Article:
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Summary:

In 1998, Congress agreed to grant another 20 years of copyright protection to every film, book and song in the land. Now, the laws are under review once again — and legal scholars are starting a pool on whether there another extension will take place.

Congress is conducting a review of America’s copyright laws, a process that could shape culture and creativity for a generation or more. While the process has so far focused on how to stop piracy, some are asking if Hollywood will try to extend copyright terms once again in order to prevent works like Mickey Mouse from falling into the public domain.

The question came up on the Volokh Conspiracy, a blog popular with legal types, where a law prof proposed starting a pool on whether Congress would extend copyright terms by another 20 years.

While the larger debate has been relatively quiet so far, it could flare up again as it did in the late 1990s when the last 20-year extension led to a bitter legal fight between scholars and librarians on one hand, and Hollywood and the music industry on the other. The entertainment industry ultimately prevailed at the U.S. Supreme Court, which ruled 7-2 that copyright laws stretching more than a century were not unconstitutional.

This time around, it’s unclear whether Disney and others will push for another law similar to the 1998 one that critics derided as “The Mickey Mouse Protection Act.” But the same issue — the impending arrival of Mickey’s Steamboat Willie movie into the public domain — still remains, leading cynics to predict that Hollywood will lobby for another extension.

“Copyright will be extended indefinitely, at least in the U.S., so long as there is large corporate money involved,” wrote one commenter on the Volokh blog. Skeptics have also pointed to the Supreme Court’s recent decision to let Congress remove works like “Peter and the Wolf” from the public domain as evidence that copyright has no limits.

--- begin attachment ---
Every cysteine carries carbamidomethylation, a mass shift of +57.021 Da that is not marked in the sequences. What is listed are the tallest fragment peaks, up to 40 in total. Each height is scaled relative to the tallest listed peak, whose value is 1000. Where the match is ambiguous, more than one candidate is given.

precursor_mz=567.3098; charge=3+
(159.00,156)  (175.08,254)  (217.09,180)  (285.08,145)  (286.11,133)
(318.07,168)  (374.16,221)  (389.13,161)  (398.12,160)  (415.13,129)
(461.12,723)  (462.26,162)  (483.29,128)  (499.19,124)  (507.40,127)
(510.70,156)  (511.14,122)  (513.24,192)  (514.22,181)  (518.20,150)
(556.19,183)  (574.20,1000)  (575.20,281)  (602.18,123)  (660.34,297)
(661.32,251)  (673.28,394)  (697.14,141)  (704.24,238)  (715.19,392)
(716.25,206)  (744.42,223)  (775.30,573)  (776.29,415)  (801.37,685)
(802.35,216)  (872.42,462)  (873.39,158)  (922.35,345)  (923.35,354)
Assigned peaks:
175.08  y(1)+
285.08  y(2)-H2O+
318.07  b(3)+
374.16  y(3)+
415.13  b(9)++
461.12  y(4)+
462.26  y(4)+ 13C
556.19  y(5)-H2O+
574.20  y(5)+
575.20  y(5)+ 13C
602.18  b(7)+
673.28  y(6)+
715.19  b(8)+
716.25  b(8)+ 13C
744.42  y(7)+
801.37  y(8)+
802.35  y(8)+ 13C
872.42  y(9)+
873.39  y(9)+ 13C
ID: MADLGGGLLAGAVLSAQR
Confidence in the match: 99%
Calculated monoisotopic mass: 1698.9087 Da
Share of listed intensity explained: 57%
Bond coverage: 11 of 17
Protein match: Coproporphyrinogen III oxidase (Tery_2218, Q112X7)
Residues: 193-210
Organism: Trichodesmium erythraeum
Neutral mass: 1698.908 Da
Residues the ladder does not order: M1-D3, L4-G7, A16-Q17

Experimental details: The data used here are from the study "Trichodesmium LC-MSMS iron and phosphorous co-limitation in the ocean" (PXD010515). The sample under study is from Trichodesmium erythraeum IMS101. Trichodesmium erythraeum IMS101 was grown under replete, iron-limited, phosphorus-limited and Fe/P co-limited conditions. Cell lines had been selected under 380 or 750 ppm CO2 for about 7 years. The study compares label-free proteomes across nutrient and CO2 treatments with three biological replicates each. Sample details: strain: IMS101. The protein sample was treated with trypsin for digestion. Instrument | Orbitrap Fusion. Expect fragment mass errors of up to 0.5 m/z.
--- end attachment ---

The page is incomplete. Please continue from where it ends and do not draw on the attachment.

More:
Others aren’t so sure. That’s because, in the current copyright debate, the ground has shifted from where it was in 1998. Specifically:

  • Tech companies like Google, which are typically in favor of an expanded public domain, have increased their lobbying clout in Washington
  • The moral and economic case for longer copyright terms is being undercut by evidence that longer terms do not lead to more book sales — but instead, as this Atlantic piece shows, causes books to simply become unavailable.
  • The growth of institutions like the Internet Archive, Google Books and the Digital Public Library of America has led to a new public awareness of the importance of public domain works
  • Conservatives — who historically have supported any copyright expansion in the name of property rights — are becoming more skeptical of expansive intellectual property rights as a form of market distortion and a sop to the Democratic Party’s supporters in the entertainment industry

So what will happen? It’s too soon to say. Disney and others may fight tooth-and-nail to keep properties like Mickey Mouse under copyright (note that such characters will be covered, in any event, by trademark laws), but they may also decide to keep their powder dry in order to advocate instead for tougher enforcement of existing copyright. So far, that this is the tack they appear to be taking; most of the discussion before Congress has centered on piracy and sites that profit from unauthorized file-sharing.

My own take is that a sensible copyright policy could arise if, on one hand, corporate copyright holders agreed to shorten copyright terms while, on the other, piracy apologists agreed that some measures of enforcement are justified.

Finally, here’s a site that shows the works — including Lady & the Tramp and Why Johnny Can’t Read — that would be in the public domain were it not for repeated copyright extensions. Here’s what actually came into public domain in 2013.